Right there with “great,” “epic,” “tour de force,” and many other film criticism terms, the adjective “raw” is one of those vague words exhaustingly assigned to any number of traits in a film. Some viewers see that and go “what does that even mean?” or run with a poor guess. If it’s only dropped for effect without details, the resulting impact is simpler than even the meaning of the word. Watch it roll away like a tumbleweed.
Even a simplified dictionary like the Collins one, assigns no less than ten definitions for “raw.” Critics and essayists (including this very one, guilty as charged) are likely selecting the first, fourth, or fifth definition out of that bunch with their descriptive intentions. Throw a digital dart soon at any review of Chloe Zhao’s celebrated festival prize winner Nomadland on the Rotten Tomatoes or Metacritic dartboards and you will nearly be guaranteed to find that targeted word. While overused, it is fitting.
Starring two-time Academy Award-winning firebrand Frances McDormand as a houseless drifter, Nomadland strives so very effectively to present cinema au naturel. Populated predominantly by a host of actual citizens and non-actors of this ilk, the film occupies real lives with mobile roots on more genuine spaces without a set in sight. Shot on rustic outdoor locations, floating movements and piercing stares shot at magic hours brighten undressed squalor into a vision of reflective richness. Rawness comes out of this movie’s pores.
Even so, circle back to the head-scratching audience question of “what does it even mean” though. Between the connotations of “natural state,” “strong basic feelings,” or “simple, powerful, and real” in those three most prevalent definitions of “raw,” the expanse for shading, or also the lack of it, is awfully wide. The creative innovation of a proficient writer comes out in the expounded context and careful appraisal that surrounds that very broad word. While it may seem impossible or incomplete describing Nomadland without it, are many displayed facets of rawness enough for a larger value of significance? That’s the follow-up to musing on meaning.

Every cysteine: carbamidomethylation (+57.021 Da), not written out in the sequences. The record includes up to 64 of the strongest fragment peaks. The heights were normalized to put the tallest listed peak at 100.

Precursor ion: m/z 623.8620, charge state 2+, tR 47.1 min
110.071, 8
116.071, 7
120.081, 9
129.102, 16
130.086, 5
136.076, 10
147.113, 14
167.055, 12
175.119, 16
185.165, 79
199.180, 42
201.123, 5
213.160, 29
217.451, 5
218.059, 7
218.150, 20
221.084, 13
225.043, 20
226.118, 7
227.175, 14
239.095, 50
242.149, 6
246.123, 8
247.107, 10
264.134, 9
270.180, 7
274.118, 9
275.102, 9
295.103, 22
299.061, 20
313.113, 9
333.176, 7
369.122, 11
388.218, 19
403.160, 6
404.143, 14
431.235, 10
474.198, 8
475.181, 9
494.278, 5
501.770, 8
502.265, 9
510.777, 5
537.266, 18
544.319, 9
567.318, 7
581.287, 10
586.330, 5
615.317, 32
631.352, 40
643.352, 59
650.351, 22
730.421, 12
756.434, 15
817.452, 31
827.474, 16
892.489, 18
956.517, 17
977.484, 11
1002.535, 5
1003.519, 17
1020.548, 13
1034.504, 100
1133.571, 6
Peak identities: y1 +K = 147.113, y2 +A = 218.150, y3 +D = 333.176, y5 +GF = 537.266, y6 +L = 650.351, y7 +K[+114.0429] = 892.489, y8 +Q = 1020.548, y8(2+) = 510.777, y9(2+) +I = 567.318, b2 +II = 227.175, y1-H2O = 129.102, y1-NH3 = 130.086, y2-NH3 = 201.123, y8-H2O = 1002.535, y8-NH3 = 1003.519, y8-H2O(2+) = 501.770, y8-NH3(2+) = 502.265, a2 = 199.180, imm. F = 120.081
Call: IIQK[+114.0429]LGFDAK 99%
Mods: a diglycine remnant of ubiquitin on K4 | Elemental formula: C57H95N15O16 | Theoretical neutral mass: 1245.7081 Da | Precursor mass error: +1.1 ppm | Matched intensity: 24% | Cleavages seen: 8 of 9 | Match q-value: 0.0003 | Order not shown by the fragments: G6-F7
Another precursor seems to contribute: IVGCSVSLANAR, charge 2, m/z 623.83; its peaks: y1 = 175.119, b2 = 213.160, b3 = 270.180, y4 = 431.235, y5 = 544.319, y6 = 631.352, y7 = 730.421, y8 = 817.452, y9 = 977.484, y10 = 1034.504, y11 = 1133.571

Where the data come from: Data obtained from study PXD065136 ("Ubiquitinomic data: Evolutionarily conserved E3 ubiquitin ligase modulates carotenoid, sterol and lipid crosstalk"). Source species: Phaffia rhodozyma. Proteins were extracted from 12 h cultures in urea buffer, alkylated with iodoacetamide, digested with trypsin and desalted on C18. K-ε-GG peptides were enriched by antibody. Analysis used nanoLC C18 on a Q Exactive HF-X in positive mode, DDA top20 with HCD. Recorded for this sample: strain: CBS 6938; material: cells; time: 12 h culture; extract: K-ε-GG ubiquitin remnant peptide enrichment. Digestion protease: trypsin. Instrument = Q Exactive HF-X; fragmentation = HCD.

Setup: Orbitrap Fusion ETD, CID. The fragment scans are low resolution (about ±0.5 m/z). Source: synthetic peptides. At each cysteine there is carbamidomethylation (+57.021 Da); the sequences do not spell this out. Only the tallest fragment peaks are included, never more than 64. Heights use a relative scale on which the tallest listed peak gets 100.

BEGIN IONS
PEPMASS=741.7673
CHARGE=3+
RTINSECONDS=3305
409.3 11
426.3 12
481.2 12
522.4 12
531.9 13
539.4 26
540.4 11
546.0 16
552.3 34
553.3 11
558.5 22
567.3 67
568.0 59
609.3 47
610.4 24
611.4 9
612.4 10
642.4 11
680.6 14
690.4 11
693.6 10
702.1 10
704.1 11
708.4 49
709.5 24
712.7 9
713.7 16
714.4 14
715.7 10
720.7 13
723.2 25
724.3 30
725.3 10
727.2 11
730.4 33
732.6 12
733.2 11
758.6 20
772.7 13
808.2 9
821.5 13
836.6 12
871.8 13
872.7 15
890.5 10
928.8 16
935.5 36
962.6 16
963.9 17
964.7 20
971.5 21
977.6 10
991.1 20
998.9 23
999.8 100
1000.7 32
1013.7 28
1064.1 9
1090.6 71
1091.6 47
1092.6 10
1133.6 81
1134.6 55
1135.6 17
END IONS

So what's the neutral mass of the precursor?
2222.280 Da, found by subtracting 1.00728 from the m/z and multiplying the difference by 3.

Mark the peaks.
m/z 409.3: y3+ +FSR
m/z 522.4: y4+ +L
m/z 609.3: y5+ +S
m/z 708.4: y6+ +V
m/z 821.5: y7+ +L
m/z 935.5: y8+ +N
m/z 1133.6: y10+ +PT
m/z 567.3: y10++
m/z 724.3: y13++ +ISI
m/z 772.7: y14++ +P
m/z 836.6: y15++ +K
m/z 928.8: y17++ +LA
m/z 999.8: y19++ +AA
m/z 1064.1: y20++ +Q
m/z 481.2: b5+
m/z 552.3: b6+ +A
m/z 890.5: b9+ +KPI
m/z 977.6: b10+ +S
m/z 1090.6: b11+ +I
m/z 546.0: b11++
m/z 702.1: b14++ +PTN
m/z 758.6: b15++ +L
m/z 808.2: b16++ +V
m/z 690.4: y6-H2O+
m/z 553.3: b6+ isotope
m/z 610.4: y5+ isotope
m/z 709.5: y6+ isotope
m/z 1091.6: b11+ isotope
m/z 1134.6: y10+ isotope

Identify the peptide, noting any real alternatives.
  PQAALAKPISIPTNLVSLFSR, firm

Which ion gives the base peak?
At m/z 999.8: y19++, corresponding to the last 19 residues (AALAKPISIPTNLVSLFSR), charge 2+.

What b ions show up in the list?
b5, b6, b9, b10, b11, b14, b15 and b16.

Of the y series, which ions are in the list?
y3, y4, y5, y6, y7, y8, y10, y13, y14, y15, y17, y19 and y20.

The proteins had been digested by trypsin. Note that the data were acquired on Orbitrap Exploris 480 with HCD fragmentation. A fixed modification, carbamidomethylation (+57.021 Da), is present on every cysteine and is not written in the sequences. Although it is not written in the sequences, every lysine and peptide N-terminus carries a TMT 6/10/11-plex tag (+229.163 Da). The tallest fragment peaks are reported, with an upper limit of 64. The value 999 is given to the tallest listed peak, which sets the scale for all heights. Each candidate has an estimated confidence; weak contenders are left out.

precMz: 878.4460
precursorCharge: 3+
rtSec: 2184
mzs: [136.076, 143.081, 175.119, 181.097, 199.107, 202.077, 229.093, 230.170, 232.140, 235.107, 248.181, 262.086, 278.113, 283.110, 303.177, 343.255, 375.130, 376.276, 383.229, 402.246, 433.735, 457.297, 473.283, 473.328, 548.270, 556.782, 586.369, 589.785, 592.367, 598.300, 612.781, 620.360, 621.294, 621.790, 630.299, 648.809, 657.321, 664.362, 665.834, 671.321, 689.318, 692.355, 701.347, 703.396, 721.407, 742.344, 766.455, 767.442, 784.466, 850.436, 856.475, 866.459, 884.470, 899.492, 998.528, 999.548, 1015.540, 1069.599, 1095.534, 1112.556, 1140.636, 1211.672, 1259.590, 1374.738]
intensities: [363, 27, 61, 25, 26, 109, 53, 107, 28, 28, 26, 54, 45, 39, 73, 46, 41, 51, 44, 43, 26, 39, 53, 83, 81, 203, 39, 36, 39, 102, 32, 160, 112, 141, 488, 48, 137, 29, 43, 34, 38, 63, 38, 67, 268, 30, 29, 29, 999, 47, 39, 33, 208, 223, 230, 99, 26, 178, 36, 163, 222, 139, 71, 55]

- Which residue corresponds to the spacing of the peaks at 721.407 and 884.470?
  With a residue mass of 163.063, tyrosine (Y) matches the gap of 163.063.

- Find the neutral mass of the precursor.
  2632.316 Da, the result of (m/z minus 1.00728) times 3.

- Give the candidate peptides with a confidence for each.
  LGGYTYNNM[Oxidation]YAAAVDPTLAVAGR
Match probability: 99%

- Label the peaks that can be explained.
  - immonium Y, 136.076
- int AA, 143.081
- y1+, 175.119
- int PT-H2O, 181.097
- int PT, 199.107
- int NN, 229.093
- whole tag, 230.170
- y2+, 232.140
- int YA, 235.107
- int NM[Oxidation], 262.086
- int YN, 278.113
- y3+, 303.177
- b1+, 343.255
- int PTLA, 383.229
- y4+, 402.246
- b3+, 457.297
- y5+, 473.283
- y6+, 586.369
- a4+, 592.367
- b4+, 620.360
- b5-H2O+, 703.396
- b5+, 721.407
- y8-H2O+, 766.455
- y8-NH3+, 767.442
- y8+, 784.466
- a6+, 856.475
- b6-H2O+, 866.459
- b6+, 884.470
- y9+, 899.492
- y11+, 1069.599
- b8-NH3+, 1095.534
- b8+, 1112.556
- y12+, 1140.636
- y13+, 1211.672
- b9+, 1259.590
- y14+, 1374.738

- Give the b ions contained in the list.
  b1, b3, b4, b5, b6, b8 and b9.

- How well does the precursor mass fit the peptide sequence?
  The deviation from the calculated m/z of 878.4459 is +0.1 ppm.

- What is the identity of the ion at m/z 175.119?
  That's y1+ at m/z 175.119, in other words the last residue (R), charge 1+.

Set in 2012, McDormand plays Fern, a Nevada widower who lost her husband to illness, her job to a gypsum factory closing, and her entire ZIP code to the economic downturn of the Great Recession. Hailing from the ghost town of Empire, Nevada, Fern is self-described as “houseless” rather than homeless as she moves from one position of seasonal labor to another, including the good money of an Amazon distribution warehouse, living out of her retrofitted utility van,
We are introduced to Fern going through a storage unit looking through boxed items. Some of them seem arbitrary while others seem to matter and even draw clutched tears. Only so much will fit and function in her Vanguard and with each little modification, living becomes more compact, efficient, and comfortable. A unique skill set of self-sufficiency and necessary resourcefulness is required, ranging from spit-and-glue temporary fixes to crafting retrofitted replacements. Fern is growing in these reduce-reuse-recycle means and aptitudes.
Alone as Fern may be as a traditional family unit, she is not alone in work or circumstances. Fern shadows Linda May at Amazon and follows her on the road navigating a scatter plot of legal parking locations and pop-up RV parks. Linda May turns Fern on to a more permanent path of nomadic living, one guided by the in-person mentorship of Bob Wells, the “Born to Wander” influencer whose CheapRVliving YouTube channel has nearly a half-million subscribers and one supported by a benevolent new peer in Dave (Oscar nominee David Strathairn).